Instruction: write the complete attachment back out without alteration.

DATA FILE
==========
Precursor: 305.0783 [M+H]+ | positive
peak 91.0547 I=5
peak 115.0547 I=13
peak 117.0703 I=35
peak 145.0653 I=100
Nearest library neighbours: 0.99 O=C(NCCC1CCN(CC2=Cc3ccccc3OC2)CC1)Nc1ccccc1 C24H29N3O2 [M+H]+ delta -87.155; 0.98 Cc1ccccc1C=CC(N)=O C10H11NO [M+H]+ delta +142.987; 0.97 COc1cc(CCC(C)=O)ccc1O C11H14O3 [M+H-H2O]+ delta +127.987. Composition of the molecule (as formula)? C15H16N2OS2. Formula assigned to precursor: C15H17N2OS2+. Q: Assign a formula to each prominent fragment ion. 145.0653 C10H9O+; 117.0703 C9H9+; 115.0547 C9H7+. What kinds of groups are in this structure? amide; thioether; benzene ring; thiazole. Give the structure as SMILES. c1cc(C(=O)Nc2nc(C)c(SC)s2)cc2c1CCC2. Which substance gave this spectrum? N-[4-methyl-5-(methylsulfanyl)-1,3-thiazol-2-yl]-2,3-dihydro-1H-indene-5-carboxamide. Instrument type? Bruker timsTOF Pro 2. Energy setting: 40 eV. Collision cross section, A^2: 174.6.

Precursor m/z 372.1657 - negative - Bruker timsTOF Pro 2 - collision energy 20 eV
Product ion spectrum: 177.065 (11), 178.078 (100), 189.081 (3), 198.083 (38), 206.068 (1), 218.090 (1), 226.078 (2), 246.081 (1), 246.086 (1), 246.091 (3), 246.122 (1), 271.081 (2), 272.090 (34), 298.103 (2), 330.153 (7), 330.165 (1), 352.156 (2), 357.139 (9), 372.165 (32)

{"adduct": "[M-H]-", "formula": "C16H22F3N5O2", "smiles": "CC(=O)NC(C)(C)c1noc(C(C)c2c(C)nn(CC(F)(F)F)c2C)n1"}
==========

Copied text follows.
Precursor: 305.0783 [M+H]+ | positive
peak 91.0547 I=5
peak 115.0547 I=13
peak 117.0703 I=35
peak 145.0653 I=100
Nearest library neighbours: 0.99 O=C(NCCC1CCN(CC2=Cc3ccccc3OC2)CC1)Nc1ccccc1 C24H29N3O2 [M+H]+ delta -87.155; 0.98 Cc1ccccc1C=CC(N)=O C10H11NO [M+H]+ delta +142.987; 0.97 COc1cc(CCC(C)=O)ccc1O C11H14O3 [M+H-H2O]+ delta +127.987. Composition of the molecule (as formula)? C15H16N2OS2. Formula assigned to precursor: C15H17N2OS2+. Q: Assign a formula to each prominent fragment ion. 145.0653 C10H9O+; 117.0703 C9H9+; 115.0547 C9H7+. What kinds of groups are in this structure? amide; thioether; benzene ring; thiazole. Give the structure as SMILES. c1cc(C(=O)Nc2nc(C)c(SC)s2)cc2c1CCC2. Which substance gave this spectrum? N-[4-methyl-5-(methylsulfanyl)-1,3-thiazol-2-yl]-2,3-dihydro-1H-indene-5-carboxamide. Instrument type? Bruker timsTOF Pro 2. Energy setting: 40 eV. Collision cross section, A^2: 174.6.

Precursor m/z 372.1657 - negative - Bruker timsTOF Pro 2 - collision energy 20 eV
Product ion spectrum: 177.065 (11), 178.078 (100), 189.081 (3), 198.083 (38), 206.068 (1), 218.090 (1), 226.078 (2), 246.081 (1), 246.086 (1), 246.091 (3), 246.122 (1), 271.081 (2), 272.090 (34), 298.103 (2), 330.153 (7), 330.165 (1), 352.156 (2), 357.139 (9), 372.165 (32)

{"adduct": "[M-H]-", "formula": "C16H22F3N5O2", "smiles": "CC(=O)NC(C)(C)c1noc(C(C)c2c(C)nn(CC(F)(F)F)c2C)n1"}